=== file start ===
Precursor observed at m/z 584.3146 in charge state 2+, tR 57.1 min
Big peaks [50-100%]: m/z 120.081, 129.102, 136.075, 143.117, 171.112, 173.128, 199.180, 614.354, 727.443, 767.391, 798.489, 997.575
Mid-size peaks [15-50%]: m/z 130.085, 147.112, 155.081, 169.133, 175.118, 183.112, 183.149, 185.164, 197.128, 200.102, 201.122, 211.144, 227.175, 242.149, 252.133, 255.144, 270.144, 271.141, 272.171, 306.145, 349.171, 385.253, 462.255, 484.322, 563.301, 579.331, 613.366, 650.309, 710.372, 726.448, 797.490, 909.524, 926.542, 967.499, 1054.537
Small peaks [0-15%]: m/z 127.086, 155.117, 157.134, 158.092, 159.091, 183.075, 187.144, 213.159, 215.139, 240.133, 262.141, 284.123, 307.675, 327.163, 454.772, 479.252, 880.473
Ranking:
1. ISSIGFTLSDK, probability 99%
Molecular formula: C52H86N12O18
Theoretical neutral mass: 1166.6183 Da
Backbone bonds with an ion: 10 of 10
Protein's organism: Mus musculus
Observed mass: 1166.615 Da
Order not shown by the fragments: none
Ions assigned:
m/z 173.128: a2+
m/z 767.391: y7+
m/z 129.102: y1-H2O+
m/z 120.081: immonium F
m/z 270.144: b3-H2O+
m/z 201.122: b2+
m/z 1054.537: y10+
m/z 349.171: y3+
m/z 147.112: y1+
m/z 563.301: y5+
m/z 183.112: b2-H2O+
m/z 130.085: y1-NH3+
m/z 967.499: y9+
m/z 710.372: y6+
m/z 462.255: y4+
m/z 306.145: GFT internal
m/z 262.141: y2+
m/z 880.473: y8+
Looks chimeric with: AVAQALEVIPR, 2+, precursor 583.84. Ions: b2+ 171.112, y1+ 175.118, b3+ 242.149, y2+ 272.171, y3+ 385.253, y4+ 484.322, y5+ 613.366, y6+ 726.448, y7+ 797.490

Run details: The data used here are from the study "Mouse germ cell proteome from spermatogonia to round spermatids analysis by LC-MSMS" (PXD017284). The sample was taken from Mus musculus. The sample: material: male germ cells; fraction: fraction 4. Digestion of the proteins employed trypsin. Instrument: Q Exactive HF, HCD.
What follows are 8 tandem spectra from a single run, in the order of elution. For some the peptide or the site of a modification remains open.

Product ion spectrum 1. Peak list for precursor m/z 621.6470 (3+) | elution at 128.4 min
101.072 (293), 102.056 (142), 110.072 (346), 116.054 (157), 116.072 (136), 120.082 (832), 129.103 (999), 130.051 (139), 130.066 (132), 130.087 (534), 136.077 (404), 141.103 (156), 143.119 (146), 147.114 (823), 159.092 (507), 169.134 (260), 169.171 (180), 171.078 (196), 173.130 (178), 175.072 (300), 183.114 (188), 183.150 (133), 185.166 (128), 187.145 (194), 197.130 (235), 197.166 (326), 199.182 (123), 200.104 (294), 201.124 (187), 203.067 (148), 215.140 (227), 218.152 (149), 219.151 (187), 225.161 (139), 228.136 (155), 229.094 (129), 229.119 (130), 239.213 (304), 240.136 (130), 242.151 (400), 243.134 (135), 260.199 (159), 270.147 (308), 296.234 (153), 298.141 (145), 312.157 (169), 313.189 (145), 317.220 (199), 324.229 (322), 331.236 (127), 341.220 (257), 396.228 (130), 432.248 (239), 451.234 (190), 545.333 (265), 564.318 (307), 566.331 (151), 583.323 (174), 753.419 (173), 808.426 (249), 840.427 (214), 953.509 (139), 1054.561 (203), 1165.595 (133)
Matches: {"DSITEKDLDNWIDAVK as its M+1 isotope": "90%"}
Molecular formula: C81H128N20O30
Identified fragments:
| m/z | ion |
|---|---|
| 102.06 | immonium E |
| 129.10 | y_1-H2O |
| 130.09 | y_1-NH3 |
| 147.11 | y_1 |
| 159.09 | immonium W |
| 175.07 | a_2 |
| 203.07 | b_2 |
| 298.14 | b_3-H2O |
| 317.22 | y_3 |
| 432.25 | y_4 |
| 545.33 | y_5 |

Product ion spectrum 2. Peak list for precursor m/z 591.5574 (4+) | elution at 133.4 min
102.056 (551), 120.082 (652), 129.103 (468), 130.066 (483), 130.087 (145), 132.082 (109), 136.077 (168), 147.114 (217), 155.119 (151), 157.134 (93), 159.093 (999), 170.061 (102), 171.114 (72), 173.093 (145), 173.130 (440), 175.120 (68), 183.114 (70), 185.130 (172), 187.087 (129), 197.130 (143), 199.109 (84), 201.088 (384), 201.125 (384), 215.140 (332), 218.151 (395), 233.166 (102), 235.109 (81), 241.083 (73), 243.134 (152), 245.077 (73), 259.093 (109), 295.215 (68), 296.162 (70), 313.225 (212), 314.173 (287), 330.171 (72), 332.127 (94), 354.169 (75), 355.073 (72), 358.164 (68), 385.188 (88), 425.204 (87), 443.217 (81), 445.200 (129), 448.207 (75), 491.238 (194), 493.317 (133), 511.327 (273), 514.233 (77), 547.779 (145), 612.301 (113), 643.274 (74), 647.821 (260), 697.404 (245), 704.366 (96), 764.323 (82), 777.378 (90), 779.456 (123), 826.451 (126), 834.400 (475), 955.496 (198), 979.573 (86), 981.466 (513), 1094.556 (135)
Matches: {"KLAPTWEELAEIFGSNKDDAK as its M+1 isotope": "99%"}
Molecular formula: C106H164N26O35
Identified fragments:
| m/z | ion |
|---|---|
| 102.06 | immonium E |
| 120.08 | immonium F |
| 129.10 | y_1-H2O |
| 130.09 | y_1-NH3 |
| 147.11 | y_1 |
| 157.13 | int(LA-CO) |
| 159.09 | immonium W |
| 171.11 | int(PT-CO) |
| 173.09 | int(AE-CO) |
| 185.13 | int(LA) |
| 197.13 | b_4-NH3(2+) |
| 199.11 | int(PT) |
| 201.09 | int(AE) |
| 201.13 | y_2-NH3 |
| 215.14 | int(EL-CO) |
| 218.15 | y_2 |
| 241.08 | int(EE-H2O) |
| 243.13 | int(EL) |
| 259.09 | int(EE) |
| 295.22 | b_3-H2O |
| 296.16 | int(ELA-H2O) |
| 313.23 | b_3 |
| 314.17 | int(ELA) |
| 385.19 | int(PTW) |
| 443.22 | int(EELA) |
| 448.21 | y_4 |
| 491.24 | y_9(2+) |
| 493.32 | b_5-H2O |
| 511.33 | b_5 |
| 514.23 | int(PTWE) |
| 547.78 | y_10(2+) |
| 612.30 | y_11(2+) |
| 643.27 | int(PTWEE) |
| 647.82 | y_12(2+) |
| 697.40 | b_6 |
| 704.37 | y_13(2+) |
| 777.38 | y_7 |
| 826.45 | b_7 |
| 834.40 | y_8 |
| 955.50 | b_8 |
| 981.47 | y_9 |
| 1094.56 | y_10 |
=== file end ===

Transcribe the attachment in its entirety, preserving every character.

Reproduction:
Precursor observed at m/z 584.3146 in charge state 2+, tR 57.1 min
Big peaks [50-100%]: m/z 120.081, 129.102, 136.075, 143.117, 171.112, 173.128, 199.180, 614.354, 727.443, 767.391, 798.489, 997.575
Mid-size peaks [15-50%]: m/z 130.085, 147.112, 155.081, 169.133, 175.118, 183.112, 183.149, 185.164, 197.128, 200.102, 201.122, 211.144, 227.175, 242.149, 252.133, 255.144, 270.144, 271.141, 272.171, 306.145, 349.171, 385.253, 462.255, 484.322, 563.301, 579.331, 613.366, 650.309, 710.372, 726.448, 797.490, 909.524, 926.542, 967.499, 1054.537
Small peaks [0-15%]: m/z 127.086, 155.117, 157.134, 158.092, 159.091, 183.075, 187.144, 213.159, 215.139, 240.133, 262.141, 284.123, 307.675, 327.163, 454.772, 479.252, 880.473
Ranking:
1. ISSIGFTLSDK, probability 99%
Molecular formula: C52H86N12O18
Theoretical neutral mass: 1166.6183 Da
Backbone bonds with an ion: 10 of 10
Protein's organism: Mus musculus
Observed mass: 1166.615 Da
Order not shown by the fragments: none
Ions assigned:
m/z 173.128: a2+
m/z 767.391: y7+
m/z 129.102: y1-H2O+
m/z 120.081: immonium F
m/z 270.144: b3-H2O+
m/z 201.122: b2+
m/z 1054.537: y10+
m/z 349.171: y3+
m/z 147.112: y1+
m/z 563.301: y5+
m/z 183.112: b2-H2O+
m/z 130.085: y1-NH3+
m/z 967.499: y9+
m/z 710.372: y6+
m/z 462.255: y4+
m/z 306.145: GFT internal
m/z 262.141: y2+
m/z 880.473: y8+
Looks chimeric with: AVAQALEVIPR, 2+, precursor 583.84. Ions: b2+ 171.112, y1+ 175.118, b3+ 242.149, y2+ 272.171, y3+ 385.253, y4+ 484.322, y5+ 613.366, y6+ 726.448, y7+ 797.490

Run details: The data used here are from the study "Mouse germ cell proteome from spermatogonia to round spermatids analysis by LC-MSMS" (PXD017284). The sample was taken from Mus musculus. The sample: material: male germ cells; fraction: fraction 4. Digestion of the proteins employed trypsin. Instrument: Q Exactive HF, HCD.
What follows are 8 tandem spectra from a single run, in the order of elution. For some the peptide or the site of a modification remains open.

Product ion spectrum 1. Peak list for precursor m/z 621.6470 (3+) | elution at 128.4 min
101.072 (293), 102.056 (142), 110.072 (346), 116.054 (157), 116.072 (136), 120.082 (832), 129.103 (999), 130.051 (139), 130.066 (132), 130.087 (534), 136.077 (404), 141.103 (156), 143.119 (146), 147.114 (823), 159.092 (507), 169.134 (260), 169.171 (180), 171.078 (196), 173.130 (178), 175.072 (300), 183.114 (188), 183.150 (133), 185.166 (128), 187.145 (194), 197.130 (235), 197.166 (326), 199.182 (123), 200.104 (294), 201.124 (187), 203.067 (148), 215.140 (227), 218.152 (149), 219.151 (187), 225.161 (139), 228.136 (155), 229.094 (129), 229.119 (130), 239.213 (304), 240.136 (130), 242.151 (400), 243.134 (135), 260.199 (159), 270.147 (308), 296.234 (153), 298.141 (145), 312.157 (169), 313.189 (145), 317.220 (199), 324.229 (322), 331.236 (127), 341.220 (257), 396.228 (130), 432.248 (239), 451.234 (190), 545.333 (265), 564.318 (307), 566.331 (151), 583.323 (174), 753.419 (173), 808.426 (249), 840.427 (214), 953.509 (139), 1054.561 (203), 1165.595 (133)
Matches: {"DSITEKDLDNWIDAVK as its M+1 isotope": "90%"}
Molecular formula: C81H128N20O30
Identified fragments:
| m/z | ion |
|---|---|
| 102.06 | immonium E |
| 129.10 | y_1-H2O |
| 130.09 | y_1-NH3 |
| 147.11 | y_1 |
| 159.09 | immonium W |
| 175.07 | a_2 |
| 203.07 | b_2 |
| 298.14 | b_3-H2O |
| 317.22 | y_3 |
| 432.25 | y_4 |
| 545.33 | y_5 |

Product ion spectrum 2. Peak list for precursor m/z 591.5574 (4+) | elution at 133.4 min
102.056 (551), 120.082 (652), 129.103 (468), 130.066 (483), 130.087 (145), 132.082 (109), 136.077 (168), 147.114 (217), 155.119 (151), 157.134 (93), 159.093 (999), 170.061 (102), 171.114 (72), 173.093 (145), 173.130 (440), 175.120 (68), 183.114 (70), 185.130 (172), 187.087 (129), 197.130 (143), 199.109 (84), 201.088 (384), 201.125 (384), 215.140 (332), 218.151 (395), 233.166 (102), 235.109 (81), 241.083 (73), 243.134 (152), 245.077 (73), 259.093 (109), 295.215 (68), 296.162 (70), 313.225 (212), 314.173 (287), 330.171 (72), 332.127 (94), 354.169 (75), 355.073 (72), 358.164 (68), 385.188 (88), 425.204 (87), 443.217 (81), 445.200 (129), 448.207 (75), 491.238 (194), 493.317 (133), 511.327 (273), 514.233 (77), 547.779 (145), 612.301 (113), 643.274 (74), 647.821 (260), 697.404 (245), 704.366 (96), 764.323 (82), 777.378 (90), 779.456 (123), 826.451 (126), 834.400 (475), 955.496 (198), 979.573 (86), 981.466 (513), 1094.556 (135)
Matches: {"KLAPTWEELAEIFGSNKDDAK as its M+1 isotope": "99%"}
Molecular formula: C106H164N26O35
Identified fragments:
| m/z | ion |
|---|---|
| 102.06 | immonium E |
| 120.08 | immonium F |
| 129.10 | y_1-H2O |
| 130.09 | y_1-NH3 |
| 147.11 | y_1 |
| 157.13 | int(LA-CO) |
| 159.09 | immonium W |
| 171.11 | int(PT-CO) |
| 173.09 | int(AE-CO) |
| 185.13 | int(LA) |
| 197.13 | b_4-NH3(2+) |
| 199.11 | int(PT) |
| 201.09 | int(AE) |
| 201.13 | y_2-NH3 |
| 215.14 | int(EL-CO) |
| 218.15 | y_2 |
| 241.08 | int(EE-H2O) |
| 243.13 | int(EL) |
| 259.09 | int(EE) |
| 295.22 | b_3-H2O |
| 296.16 | int(ELA-H2O) |
| 313.23 | b_3 |
| 314.17 | int(ELA) |
| 385.19 | int(PTW) |
| 443.22 | int(EELA) |
| 448.21 | y_4 |
| 491.24 | y_9(2+) |
| 493.32 | b_5-H2O |
| 511.33 | b_5 |
| 514.23 | int(PTWE) |
| 547.78 | y_10(2+) |
| 612.30 | y_11(2+) |
| 643.27 | int(PTWEE) |
| 647.82 | y_12(2+) |
| 697.40 | b_6 |
| 704.37 | y_13(2+) |
| 777.38 | y_7 |
| 826.45 | b_7 |
| 834.40 | y_8 |
| 955.50 | b_8 |
| 981.47 | y_9 |
| 1094.56 | y_10 |